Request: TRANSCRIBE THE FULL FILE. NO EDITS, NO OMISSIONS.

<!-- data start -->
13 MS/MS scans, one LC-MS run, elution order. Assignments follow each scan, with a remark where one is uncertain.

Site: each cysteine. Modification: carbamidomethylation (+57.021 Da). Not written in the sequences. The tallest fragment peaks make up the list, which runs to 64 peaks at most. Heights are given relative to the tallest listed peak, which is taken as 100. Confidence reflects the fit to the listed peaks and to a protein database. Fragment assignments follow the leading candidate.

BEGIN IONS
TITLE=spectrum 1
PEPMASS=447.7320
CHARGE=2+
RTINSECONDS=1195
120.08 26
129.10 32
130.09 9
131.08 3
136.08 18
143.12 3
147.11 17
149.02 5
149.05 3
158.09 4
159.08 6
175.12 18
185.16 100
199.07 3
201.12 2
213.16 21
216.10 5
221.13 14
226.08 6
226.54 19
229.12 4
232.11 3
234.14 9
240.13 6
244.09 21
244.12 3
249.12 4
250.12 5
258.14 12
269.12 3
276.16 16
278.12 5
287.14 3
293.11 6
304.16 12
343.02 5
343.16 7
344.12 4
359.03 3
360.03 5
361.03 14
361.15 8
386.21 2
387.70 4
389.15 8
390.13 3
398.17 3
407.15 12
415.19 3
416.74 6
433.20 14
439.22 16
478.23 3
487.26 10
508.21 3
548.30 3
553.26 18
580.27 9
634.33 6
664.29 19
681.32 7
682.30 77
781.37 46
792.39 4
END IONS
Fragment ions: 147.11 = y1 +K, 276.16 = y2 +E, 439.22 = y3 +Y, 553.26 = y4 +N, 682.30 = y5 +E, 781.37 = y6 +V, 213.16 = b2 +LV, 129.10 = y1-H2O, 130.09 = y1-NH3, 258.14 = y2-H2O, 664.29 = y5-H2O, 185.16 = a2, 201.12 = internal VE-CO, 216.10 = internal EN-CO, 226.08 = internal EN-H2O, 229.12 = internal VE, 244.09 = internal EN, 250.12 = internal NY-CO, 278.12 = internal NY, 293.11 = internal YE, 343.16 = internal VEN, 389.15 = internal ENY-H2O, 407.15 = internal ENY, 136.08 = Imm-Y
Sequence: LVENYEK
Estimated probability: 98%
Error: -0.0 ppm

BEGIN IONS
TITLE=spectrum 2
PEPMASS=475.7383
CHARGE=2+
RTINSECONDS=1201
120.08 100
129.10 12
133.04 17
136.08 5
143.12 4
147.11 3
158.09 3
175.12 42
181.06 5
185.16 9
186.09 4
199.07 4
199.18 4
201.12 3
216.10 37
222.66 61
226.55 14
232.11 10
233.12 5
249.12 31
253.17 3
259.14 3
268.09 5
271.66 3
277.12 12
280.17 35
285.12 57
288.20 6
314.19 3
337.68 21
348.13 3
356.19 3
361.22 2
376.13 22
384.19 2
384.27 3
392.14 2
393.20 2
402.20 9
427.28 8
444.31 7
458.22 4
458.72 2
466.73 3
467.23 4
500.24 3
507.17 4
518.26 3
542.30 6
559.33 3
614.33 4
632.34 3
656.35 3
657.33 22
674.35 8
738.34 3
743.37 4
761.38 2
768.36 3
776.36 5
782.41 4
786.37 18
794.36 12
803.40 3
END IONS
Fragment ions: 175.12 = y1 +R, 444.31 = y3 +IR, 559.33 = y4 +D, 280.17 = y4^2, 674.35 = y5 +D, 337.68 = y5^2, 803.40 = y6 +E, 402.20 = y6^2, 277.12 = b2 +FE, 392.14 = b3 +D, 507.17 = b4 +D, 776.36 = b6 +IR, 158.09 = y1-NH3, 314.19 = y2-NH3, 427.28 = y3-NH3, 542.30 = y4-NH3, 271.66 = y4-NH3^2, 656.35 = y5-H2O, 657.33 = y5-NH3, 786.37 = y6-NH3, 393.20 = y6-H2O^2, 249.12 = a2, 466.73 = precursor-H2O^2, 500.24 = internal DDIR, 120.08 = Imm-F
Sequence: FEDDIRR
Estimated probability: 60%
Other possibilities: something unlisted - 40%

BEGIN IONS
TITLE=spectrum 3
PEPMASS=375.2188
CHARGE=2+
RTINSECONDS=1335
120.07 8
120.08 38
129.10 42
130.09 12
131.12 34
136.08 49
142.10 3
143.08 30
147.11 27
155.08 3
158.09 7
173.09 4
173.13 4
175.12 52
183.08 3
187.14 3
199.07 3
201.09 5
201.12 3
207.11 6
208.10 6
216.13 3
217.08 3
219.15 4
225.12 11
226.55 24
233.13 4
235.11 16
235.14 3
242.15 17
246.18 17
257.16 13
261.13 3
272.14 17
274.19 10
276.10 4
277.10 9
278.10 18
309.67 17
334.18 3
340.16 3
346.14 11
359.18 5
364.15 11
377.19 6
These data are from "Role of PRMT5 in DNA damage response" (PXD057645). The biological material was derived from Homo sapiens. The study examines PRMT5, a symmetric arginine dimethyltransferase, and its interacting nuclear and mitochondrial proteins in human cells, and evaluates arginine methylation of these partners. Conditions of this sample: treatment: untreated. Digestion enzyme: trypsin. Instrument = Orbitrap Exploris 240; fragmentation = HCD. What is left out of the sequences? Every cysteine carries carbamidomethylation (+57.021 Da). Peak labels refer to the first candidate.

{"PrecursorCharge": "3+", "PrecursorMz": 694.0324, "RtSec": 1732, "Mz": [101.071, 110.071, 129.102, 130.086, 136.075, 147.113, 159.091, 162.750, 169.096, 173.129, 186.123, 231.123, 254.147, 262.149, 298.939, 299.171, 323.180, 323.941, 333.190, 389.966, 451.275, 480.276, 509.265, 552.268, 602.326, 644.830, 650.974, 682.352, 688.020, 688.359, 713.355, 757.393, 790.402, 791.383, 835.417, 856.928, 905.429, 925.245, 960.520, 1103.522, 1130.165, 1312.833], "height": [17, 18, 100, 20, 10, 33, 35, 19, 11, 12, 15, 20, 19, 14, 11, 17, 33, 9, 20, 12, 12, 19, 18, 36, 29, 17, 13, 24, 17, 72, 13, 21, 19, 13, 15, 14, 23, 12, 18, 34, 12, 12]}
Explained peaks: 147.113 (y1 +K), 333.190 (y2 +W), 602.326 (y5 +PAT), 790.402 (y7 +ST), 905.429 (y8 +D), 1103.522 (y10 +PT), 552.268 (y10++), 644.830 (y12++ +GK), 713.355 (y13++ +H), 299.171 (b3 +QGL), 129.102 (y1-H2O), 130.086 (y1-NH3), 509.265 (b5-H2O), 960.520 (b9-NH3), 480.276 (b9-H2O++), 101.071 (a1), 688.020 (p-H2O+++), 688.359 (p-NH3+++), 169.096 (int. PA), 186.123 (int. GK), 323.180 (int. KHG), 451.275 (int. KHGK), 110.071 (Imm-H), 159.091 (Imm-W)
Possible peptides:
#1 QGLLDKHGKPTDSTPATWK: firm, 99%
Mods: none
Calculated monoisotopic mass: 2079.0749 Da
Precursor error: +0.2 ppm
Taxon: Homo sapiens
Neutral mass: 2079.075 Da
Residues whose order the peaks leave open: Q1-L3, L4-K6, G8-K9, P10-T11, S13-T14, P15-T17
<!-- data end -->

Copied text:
13 MS/MS scans, one LC-MS run, elution order. Assignments follow each scan, with a remark where one is uncertain.

Site: each cysteine. Modification: carbamidomethylation (+57.021 Da). Not written in the sequences. The tallest fragment peaks make up the list, which runs to 64 peaks at most. Heights are given relative to the tallest listed peak, which is taken as 100. Confidence reflects the fit to the listed peaks and to a protein database. Fragment assignments follow the leading candidate.

BEGIN IONS
TITLE=spectrum 1
PEPMASS=447.7320
CHARGE=2+
RTINSECONDS=1195
120.08 26
129.10 32
130.09 9
131.08 3
136.08 18
143.12 3
147.11 17
149.02 5
149.05 3
158.09 4
159.08 6
175.12 18
185.16 100
199.07 3
201.12 2
213.16 21
216.10 5
221.13 14
226.08 6
226.54 19
229.12 4
232.11 3
234.14 9
240.13 6
244.09 21
244.12 3
249.12 4
250.12 5
258.14 12
269.12 3
276.16 16
278.12 5
287.14 3
293.11 6
304.16 12
343.02 5
343.16 7
344.12 4
359.03 3
360.03 5
361.03 14
361.15 8
386.21 2
387.70 4
389.15 8
390.13 3
398.17 3
407.15 12
415.19 3
416.74 6
433.20 14
439.22 16
478.23 3
487.26 10
508.21 3
548.30 3
553.26 18
580.27 9
634.33 6
664.29 19
681.32 7
682.30 77
781.37 46
792.39 4
END IONS
Fragment ions: 147.11 = y1 +K, 276.16 = y2 +E, 439.22 = y3 +Y, 553.26 = y4 +N, 682.30 = y5 +E, 781.37 = y6 +V, 213.16 = b2 +LV, 129.10 = y1-H2O, 130.09 = y1-NH3, 258.14 = y2-H2O, 664.29 = y5-H2O, 185.16 = a2, 201.12 = internal VE-CO, 216.10 = internal EN-CO, 226.08 = internal EN-H2O, 229.12 = internal VE, 244.09 = internal EN, 250.12 = internal NY-CO, 278.12 = internal NY, 293.11 = internal YE, 343.16 = internal VEN, 389.15 = internal ENY-H2O, 407.15 = internal ENY, 136.08 = Imm-Y
Sequence: LVENYEK
Estimated probability: 98%
Error: -0.0 ppm

BEGIN IONS
TITLE=spectrum 2
PEPMASS=475.7383
CHARGE=2+
RTINSECONDS=1201
120.08 100
129.10 12
133.04 17
136.08 5
143.12 4
147.11 3
158.09 3
175.12 42
181.06 5
185.16 9
186.09 4
199.07 4
199.18 4
201.12 3
216.10 37
222.66 61
226.55 14
232.11 10
233.12 5
249.12 31
253.17 3
259.14 3
268.09 5
271.66 3
277.12 12
280.17 35
285.12 57
288.20 6
314.19 3
337.68 21
348.13 3
356.19 3
361.22 2
376.13 22
384.19 2
384.27 3
392.14 2
393.20 2
402.20 9
427.28 8
444.31 7
458.22 4
458.72 2
466.73 3
467.23 4
500.24 3
507.17 4
518.26 3
542.30 6
559.33 3
614.33 4
632.34 3
656.35 3
657.33 22
674.35 8
738.34 3
743.37 4
761.38 2
768.36 3
776.36 5
782.41 4
786.37 18
794.36 12
803.40 3
END IONS
Fragment ions: 175.12 = y1 +R, 444.31 = y3 +IR, 559.33 = y4 +D, 280.17 = y4^2, 674.35 = y5 +D, 337.68 = y5^2, 803.40 = y6 +E, 402.20 = y6^2, 277.12 = b2 +FE, 392.14 = b3 +D, 507.17 = b4 +D, 776.36 = b6 +IR, 158.09 = y1-NH3, 314.19 = y2-NH3, 427.28 = y3-NH3, 542.30 = y4-NH3, 271.66 = y4-NH3^2, 656.35 = y5-H2O, 657.33 = y5-NH3, 786.37 = y6-NH3, 393.20 = y6-H2O^2, 249.12 = a2, 466.73 = precursor-H2O^2, 500.24 = internal DDIR, 120.08 = Imm-F
Sequence: FEDDIRR
Estimated probability: 60%
Other possibilities: something unlisted - 40%

BEGIN IONS
TITLE=spectrum 3
PEPMASS=375.2188
CHARGE=2+
RTINSECONDS=1335
120.07 8
120.08 38
129.10 42
130.09 12
131.12 34
136.08 49
142.10 3
143.08 30
147.11 27
155.08 3
158.09 7
173.09 4
173.13 4
175.12 52
183.08 3
187.14 3
199.07 3
201.09 5
201.12 3
207.11 6
208.10 6
216.13 3
217.08 3
219.15 4
225.12 11
226.55 24
233.13 4
235.11 16
235.14 3
242.15 17
246.18 17
257.16 13
261.13 3
272.14 17
274.19 10
276.10 4
277.10 9
278.10 18
309.67 17
334.18 3
340.16 3
346.14 11
359.18 5
364.15 11
377.19 6
These data are from "Role of PRMT5 in DNA damage response" (PXD057645). The biological material was derived from Homo sapiens. The study examines PRMT5, a symmetric arginine dimethyltransferase, and its interacting nuclear and mitochondrial proteins in human cells, and evaluates arginine methylation of these partners. Conditions of this sample: treatment: untreated. Digestion enzyme: trypsin. Instrument = Orbitrap Exploris 240; fragmentation = HCD. What is left out of the sequences? Every cysteine carries carbamidomethylation (+57.021 Da). Peak labels refer to the first candidate.

{"PrecursorCharge": "3+", "PrecursorMz": 694.0324, "RtSec": 1732, "Mz": [101.071, 110.071, 129.102, 130.086, 136.075, 147.113, 159.091, 162.750, 169.096, 173.129, 186.123, 231.123, 254.147, 262.149, 298.939, 299.171, 323.180, 323.941, 333.190, 389.966, 451.275, 480.276, 509.265, 552.268, 602.326, 644.830, 650.974, 682.352, 688.020, 688.359, 713.355, 757.393, 790.402, 791.383, 835.417, 856.928, 905.429, 925.245, 960.520, 1103.522, 1130.165, 1312.833], "height": [17, 18, 100, 20, 10, 33, 35, 19, 11, 12, 15, 20, 19, 14, 11, 17, 33, 9, 20, 12, 12, 19, 18, 36, 29, 17, 13, 24, 17, 72, 13, 21, 19, 13, 15, 14, 23, 12, 18, 34, 12, 12]}
Explained peaks: 147.113 (y1 +K), 333.190 (y2 +W), 602.326 (y5 +PAT), 790.402 (y7 +ST), 905.429 (y8 +D), 1103.522 (y10 +PT), 552.268 (y10++), 644.830 (y12++ +GK), 713.355 (y13++ +H), 299.171 (b3 +QGL), 129.102 (y1-H2O), 130.086 (y1-NH3), 509.265 (b5-H2O), 960.520 (b9-NH3), 480.276 (b9-H2O++), 101.071 (a1), 688.020 (p-H2O+++), 688.359 (p-NH3+++), 169.096 (int. PA), 186.123 (int. GK), 323.180 (int. KHG), 451.275 (int. KHGK), 110.071 (Imm-H), 159.091 (Imm-W)
Possible peptides:
#1 QGLLDKHGKPTDSTPATWK: firm, 99%
Mods: none
Calculated monoisotopic mass: 2079.0749 Da
Precursor error: +0.2 ppm
Taxon: Homo sapiens
Neutral mass: 2079.075 Da
Residues whose order the peaks leave open: Q1-L3, L4-K6, G8-K9, P10-T11, S13-T14, P15-T17